AT&T is asking the FCC for permission to modify a license so it can test equipment provided by the likes of Ericsson and Nokia that complies with the LTE-U and LTE-LAA specifications.
The experimentation is expected to report as to how well the LTE-U/LTE-LAA and Wi-Fi can coexist under the test conditions and provide a measure of performance of the LTE-U/LTE-LAA system, according to the application. AT&T expects the results will pave the way for utilization and/or improvement of the LTE-U/LTE-LAA specifications.
The testing is set to take place in Austin, Texas, using various frequencies.
“We are planning to install two Smallcell eNodeB base stations inside a building in Austin with mobile handset units being tested in and around that building,” the application stated. “The eNodeB base stations will be operating on the LTE band 4 (B4) as well as the UNII-1 and UNII-3 bands. The base station antennas could be directional but the testing would point the antennas in 0 to 360 degrees in horizontal plane and -5 to -10 degrees in vertical plane.”
The document also listed Blinq and Taqua as providing equipment for the tests. Taqua, a supplier of mobile and fixed IP convergence systems and services, acquired voice over Wi-Fi solutions provider Kineto Wireless in 2014. Blinq is known for providing small cell backhaul gear.
AT&T rivals Verizon and T-Mobile US have been more vocal about wanting to use LTE-U equipment, which sparked controversy among the cable and Wi-Fi community in part because it was not developed through the usual standards process. Wi-Fi enthusiasts worry it will crowd out or overpower Wi-Fi and make for a poorer quality of experience for Wi-Fi users.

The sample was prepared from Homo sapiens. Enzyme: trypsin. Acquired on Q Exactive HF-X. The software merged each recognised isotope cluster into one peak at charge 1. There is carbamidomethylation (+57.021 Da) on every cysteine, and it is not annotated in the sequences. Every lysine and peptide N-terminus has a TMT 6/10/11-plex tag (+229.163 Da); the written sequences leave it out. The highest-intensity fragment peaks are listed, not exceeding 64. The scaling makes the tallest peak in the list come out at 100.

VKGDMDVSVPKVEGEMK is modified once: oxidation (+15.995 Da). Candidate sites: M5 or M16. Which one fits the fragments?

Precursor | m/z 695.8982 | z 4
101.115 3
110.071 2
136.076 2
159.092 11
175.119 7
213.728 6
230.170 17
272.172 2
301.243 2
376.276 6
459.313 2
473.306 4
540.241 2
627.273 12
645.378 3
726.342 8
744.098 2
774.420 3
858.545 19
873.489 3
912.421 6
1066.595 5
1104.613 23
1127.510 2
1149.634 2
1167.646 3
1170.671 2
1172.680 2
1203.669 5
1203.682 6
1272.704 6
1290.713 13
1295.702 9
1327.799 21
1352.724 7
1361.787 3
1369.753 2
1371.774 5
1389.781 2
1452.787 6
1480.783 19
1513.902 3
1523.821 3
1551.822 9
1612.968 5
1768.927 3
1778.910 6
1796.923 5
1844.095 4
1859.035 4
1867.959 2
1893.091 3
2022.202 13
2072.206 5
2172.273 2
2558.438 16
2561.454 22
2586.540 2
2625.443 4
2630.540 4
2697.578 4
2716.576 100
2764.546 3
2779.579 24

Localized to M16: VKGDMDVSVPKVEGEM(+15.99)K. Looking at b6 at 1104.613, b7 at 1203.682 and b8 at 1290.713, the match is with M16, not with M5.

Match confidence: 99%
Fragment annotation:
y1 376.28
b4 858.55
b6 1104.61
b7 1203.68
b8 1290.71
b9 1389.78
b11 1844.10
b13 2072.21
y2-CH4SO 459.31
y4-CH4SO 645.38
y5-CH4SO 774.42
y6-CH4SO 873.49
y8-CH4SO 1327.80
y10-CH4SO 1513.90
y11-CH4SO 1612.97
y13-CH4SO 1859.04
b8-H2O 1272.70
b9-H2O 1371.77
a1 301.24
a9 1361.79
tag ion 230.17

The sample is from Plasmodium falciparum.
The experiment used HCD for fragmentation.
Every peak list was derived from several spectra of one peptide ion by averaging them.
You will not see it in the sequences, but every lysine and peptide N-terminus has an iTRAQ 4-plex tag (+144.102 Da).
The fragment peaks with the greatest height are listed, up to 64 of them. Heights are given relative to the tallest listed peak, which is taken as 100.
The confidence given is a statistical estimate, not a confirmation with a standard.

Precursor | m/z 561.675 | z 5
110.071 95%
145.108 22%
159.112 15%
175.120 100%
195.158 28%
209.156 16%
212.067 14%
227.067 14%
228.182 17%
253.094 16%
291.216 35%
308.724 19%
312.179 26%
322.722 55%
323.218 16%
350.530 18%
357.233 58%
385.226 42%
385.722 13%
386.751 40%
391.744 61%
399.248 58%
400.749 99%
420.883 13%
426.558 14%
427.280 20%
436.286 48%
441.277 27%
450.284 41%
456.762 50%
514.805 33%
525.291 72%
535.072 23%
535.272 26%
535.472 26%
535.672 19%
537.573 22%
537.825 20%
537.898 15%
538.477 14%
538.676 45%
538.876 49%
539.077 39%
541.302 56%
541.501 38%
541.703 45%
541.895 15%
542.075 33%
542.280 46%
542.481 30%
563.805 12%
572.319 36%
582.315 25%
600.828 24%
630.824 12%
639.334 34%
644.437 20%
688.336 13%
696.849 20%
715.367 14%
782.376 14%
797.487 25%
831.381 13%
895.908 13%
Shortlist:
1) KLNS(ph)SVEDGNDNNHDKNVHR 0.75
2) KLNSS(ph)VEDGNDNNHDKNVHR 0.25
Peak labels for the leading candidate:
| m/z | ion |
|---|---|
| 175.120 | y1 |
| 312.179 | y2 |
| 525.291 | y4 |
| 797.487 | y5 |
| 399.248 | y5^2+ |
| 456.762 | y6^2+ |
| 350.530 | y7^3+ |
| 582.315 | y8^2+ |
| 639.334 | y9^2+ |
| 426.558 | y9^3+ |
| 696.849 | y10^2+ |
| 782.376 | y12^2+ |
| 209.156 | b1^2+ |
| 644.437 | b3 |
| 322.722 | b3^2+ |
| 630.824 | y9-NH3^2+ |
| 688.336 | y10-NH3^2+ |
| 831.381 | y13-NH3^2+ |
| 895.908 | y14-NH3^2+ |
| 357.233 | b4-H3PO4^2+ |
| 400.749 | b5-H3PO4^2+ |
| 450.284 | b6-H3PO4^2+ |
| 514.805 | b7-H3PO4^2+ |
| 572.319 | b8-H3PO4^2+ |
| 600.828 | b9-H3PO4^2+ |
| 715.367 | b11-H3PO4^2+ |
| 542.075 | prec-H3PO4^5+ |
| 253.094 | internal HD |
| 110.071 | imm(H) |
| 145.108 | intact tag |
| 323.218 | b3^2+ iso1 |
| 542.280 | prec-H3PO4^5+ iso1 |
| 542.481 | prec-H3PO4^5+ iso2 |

Executives at AT&T, which also owns a lot of Wi-Fi gear, have said they think LAA may be the better option over LTE-U but they wanted to test LTE-U as well, noting that it would be upgradeable to the LAA standard. LAA is expected to take longer than LTE-U to get to the stage where it’s commercially deployable.
The Wi-Fi coexistence testing process that’s being developed by the Wi-Fi Alliance has drawn the ire of some, namely Qualcomm and Verizon. Earlier this month, Verizon executives told the FCC that the current draft plan is not an “extraordinary compromise” as some in the cable industry suggested. In fact, Verizon said, the current plan is “fundamentally unfair and biased.” Qualcomm also expressed its frustration, saying the plan lacks technical merit and is fundamentally biased against LTE-U.
For its part, the Wi-Fi Alliance has said it is confident that the test plan it delivers in September will meet the objectives that were set at the beginning of the effort.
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